The Dunedin City Council may have to resort to exporting its rubbish in coming years, due to a lack of planning and foresight.
The council said it was an unlikely scenario but contingency plans needed to be put in place and, in a worst case scenario, some rubbish may end up trucked north of Christchurch.
In 2023 the Dunedin City Council's resource consent for its Green Island landfill will expire.
That may be a moot point because by then - if current waste disposal rates continue - it will be full.
On top of this, the council has been slow to plan for the future.
Council waste and environmental solutions group manager Chris Henderson said attempts to find solutions were made in 2014 and 2016.
"Unfortunately those processes haven't resulted in any successful conclusion," he said.
That had only added to the urgency, Mr Henderson said.
"The processes of the past should have been more successful than they have been."
The council are now left with a handful of options, many of which it doesn't have control over.
It could apply to the Otago Regional Council to expand the footprint of the current landfill or extend the resource consent beyond 2023 - but that will require a reduction in the waste produced by residents.
Plans are afoot for a new landfill at Smooth Hill, about 20 kilometres south of the existing site, but it could be close to a decade before it's ready.
Instead the council has started to prepare for the possibility of exporting waste out of the city and, potentially, the region.
Mr Henderson said there were various options on the table, including landfills in Otago and Southland, which had yet to be fully discussed with all of the stakeholders involved.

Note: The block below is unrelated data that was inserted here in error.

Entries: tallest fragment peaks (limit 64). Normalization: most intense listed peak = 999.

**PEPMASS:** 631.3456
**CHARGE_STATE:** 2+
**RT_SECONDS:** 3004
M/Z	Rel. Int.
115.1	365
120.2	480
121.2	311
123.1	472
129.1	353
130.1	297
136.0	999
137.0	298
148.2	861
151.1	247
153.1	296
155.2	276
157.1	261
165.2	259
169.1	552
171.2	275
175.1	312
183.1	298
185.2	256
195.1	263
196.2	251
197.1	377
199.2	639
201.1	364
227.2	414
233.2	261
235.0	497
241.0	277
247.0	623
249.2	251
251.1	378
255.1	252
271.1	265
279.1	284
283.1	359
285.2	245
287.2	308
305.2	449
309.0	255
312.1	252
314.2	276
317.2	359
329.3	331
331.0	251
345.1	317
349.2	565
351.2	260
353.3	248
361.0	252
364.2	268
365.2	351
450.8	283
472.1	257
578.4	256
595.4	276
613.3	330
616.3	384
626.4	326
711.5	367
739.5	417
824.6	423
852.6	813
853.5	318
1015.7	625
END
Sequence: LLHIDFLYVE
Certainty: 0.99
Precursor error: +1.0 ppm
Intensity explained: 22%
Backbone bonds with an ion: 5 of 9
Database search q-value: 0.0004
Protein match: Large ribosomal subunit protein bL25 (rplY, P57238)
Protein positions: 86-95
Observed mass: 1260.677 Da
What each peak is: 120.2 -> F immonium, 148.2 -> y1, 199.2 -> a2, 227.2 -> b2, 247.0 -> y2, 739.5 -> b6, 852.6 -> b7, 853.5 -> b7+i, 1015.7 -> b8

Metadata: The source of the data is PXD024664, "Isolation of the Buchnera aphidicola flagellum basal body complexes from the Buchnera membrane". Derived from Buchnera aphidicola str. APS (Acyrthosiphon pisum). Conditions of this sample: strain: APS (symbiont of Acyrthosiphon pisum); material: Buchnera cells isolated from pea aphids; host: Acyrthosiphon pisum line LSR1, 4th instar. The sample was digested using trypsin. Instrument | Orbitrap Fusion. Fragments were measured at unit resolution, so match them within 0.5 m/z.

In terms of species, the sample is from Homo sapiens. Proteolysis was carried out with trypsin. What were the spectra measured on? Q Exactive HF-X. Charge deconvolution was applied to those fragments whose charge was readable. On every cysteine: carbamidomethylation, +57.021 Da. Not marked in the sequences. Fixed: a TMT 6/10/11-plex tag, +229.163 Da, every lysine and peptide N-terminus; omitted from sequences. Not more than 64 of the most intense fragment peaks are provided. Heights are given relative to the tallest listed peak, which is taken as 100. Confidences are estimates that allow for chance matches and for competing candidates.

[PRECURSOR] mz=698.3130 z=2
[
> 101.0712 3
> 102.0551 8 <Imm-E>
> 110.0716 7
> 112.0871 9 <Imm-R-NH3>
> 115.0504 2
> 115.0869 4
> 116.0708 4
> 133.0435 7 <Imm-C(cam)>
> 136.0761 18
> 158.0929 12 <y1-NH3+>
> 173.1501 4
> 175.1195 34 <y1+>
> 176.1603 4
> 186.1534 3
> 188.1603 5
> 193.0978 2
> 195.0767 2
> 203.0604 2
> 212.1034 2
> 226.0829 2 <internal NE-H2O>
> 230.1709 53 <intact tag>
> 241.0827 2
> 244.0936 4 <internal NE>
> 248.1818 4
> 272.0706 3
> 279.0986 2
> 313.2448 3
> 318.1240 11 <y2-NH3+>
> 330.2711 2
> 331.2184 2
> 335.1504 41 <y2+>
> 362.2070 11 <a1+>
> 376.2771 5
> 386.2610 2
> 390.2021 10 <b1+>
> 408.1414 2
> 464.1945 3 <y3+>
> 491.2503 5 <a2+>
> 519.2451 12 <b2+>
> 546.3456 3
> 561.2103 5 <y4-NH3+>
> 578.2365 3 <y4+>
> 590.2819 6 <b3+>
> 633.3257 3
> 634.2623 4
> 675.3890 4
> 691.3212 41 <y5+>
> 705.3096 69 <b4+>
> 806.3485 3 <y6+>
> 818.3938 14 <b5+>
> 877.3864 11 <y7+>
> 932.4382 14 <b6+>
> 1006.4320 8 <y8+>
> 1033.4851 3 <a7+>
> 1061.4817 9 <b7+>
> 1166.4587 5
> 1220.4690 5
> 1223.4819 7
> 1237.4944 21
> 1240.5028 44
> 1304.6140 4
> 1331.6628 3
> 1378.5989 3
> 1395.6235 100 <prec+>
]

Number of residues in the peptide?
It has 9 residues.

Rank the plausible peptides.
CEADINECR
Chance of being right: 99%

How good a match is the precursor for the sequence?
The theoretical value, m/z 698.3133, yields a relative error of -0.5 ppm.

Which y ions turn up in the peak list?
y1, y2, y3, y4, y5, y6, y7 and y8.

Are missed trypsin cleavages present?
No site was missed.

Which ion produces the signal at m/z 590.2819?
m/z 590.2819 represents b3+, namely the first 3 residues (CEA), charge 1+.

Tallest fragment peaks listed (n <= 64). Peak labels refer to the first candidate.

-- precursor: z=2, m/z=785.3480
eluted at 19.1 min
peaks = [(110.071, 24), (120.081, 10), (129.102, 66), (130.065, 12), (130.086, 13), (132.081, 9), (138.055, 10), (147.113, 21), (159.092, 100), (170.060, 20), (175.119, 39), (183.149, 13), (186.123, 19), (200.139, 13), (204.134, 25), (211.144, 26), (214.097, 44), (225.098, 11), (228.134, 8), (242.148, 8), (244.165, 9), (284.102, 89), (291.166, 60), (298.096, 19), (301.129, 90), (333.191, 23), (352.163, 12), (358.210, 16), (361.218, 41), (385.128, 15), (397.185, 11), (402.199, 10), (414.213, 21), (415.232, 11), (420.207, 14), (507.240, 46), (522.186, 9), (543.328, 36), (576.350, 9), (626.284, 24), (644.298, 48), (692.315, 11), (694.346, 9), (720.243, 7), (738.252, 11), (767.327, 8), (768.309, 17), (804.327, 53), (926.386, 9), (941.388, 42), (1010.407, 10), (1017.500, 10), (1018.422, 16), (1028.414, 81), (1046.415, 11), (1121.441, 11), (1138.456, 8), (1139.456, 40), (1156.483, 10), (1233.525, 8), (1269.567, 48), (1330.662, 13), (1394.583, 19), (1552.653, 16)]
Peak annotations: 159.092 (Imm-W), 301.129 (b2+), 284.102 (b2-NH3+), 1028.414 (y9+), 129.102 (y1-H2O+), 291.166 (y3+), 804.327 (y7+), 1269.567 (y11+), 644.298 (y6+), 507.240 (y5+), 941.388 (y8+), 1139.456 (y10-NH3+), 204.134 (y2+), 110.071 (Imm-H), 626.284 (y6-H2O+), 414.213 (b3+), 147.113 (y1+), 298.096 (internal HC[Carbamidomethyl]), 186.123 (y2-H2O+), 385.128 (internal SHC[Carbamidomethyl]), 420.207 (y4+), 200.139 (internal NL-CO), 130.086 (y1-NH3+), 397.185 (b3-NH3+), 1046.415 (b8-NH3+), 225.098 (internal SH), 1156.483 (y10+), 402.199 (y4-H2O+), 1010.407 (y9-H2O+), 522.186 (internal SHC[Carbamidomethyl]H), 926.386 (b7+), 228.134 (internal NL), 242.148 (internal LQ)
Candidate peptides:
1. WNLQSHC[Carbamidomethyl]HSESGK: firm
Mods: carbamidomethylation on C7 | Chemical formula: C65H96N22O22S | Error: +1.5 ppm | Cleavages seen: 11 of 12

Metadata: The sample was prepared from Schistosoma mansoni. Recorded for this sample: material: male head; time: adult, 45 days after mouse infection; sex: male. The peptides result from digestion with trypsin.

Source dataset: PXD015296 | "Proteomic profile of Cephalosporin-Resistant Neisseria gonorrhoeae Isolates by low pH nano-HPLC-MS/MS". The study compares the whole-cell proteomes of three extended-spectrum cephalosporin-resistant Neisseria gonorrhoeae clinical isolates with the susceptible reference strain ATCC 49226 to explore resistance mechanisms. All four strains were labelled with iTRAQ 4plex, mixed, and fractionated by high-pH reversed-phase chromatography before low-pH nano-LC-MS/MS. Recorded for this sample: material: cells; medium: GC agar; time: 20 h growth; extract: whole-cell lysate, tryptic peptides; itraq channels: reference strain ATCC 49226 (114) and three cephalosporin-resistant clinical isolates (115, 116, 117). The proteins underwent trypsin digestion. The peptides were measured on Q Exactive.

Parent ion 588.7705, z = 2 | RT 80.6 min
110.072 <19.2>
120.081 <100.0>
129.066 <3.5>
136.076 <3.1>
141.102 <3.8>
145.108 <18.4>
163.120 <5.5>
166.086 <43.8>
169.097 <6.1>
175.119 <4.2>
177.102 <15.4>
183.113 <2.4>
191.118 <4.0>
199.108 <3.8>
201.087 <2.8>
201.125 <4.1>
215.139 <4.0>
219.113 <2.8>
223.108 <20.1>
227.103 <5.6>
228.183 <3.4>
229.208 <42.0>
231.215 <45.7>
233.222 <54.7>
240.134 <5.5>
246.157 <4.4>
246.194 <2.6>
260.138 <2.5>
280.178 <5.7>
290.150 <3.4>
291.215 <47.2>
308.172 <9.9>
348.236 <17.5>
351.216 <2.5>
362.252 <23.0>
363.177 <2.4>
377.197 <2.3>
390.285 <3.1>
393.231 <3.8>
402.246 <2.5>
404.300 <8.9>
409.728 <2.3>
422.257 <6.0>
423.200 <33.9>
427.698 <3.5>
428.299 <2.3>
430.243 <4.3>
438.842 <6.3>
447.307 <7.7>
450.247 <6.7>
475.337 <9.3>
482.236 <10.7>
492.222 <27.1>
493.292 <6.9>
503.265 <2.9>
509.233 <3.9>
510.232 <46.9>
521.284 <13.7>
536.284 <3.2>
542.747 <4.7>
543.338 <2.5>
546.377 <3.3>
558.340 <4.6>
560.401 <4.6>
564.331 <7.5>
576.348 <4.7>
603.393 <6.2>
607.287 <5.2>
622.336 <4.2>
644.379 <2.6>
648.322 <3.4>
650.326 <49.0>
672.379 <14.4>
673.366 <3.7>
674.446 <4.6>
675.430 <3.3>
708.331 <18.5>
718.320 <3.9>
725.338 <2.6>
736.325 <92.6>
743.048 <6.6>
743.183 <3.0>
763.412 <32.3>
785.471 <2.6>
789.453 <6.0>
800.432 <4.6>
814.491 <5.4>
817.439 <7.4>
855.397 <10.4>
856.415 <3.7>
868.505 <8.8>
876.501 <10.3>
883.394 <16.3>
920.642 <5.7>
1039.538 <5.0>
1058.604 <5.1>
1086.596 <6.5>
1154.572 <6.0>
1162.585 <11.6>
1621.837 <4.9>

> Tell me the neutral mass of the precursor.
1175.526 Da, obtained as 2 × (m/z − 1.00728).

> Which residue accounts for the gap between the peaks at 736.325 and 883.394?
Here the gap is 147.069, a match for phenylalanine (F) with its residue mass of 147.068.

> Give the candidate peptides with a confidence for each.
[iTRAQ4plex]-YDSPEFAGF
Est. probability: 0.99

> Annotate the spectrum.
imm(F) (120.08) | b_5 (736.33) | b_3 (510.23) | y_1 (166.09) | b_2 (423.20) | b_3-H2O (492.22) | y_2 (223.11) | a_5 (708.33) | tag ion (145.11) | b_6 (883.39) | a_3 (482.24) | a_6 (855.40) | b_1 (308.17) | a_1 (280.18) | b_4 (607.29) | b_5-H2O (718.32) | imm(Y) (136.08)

In the worst case scenario, waste could be transported up to Kate Valley Landfill in Canterbury, which was about 40 minutes north of Christchurch, he said.
A full review of the city's waste disposal service was underway, Mr Henderson said.
Councillor Jim O'Malley said he was pleased the work was taking place.
But he was critical about how far behind the eight ball the council was and the local government legislation which he said was hamstringing authorities throughout the country.
"I think this is a product of the Local Government Act and the extent to which power has been taken away from councillors and moved to the administrative side of the council. Nobody's behaved illegally here, but I think that councillors should have been more heavily involved in the long term plan," Mr O'Malley said.
The 10 year plan does not have provisions for what happens to the city's waste after the Green Island landfill closes.
Adding to the concerns is the viability of the Smooth Hill site.
Saddle Hill Community Board chair Scott Weatherall said council staff were using data dating back 10 to 15 years, which could prove costly to update.
"Back then Smooth Hill was the most preferred location, that's why the redesignation of the area was put in," he said.
"But the reality is the way that we do waste has changed quite significantly in last 15, 20 years and may well change in the next five years."
The council needed to have the right information before sending it out to residents for consultation, Mr Weatherall said.
Dunedin City councillor Aaron Hawkins said exporting waste should only come as a stop-gap last resort.
"We've also seen recently in China and Vietnam how vulnerable you are in those circumstances when the receiving party turns around one day and decides to stop taking it, which would always be an option," he said.
"We're seeing local councils around the country and people in other parts of the world really struggling now with what they are doing."
Jim O'Malley said he was yet to raise his concerns with Mayor Dave Cull, who is also Local Government New Zealand's president, but hoped legislation would allow councillors greater input into the next 10-year plan.
Attempts to contact Mr Cull on Friday were unsuccessful.
The council will consider the future of Dunedin's waste in an Infrastructure Services and Networks Committee meeting on Monday.
- Tess Brunton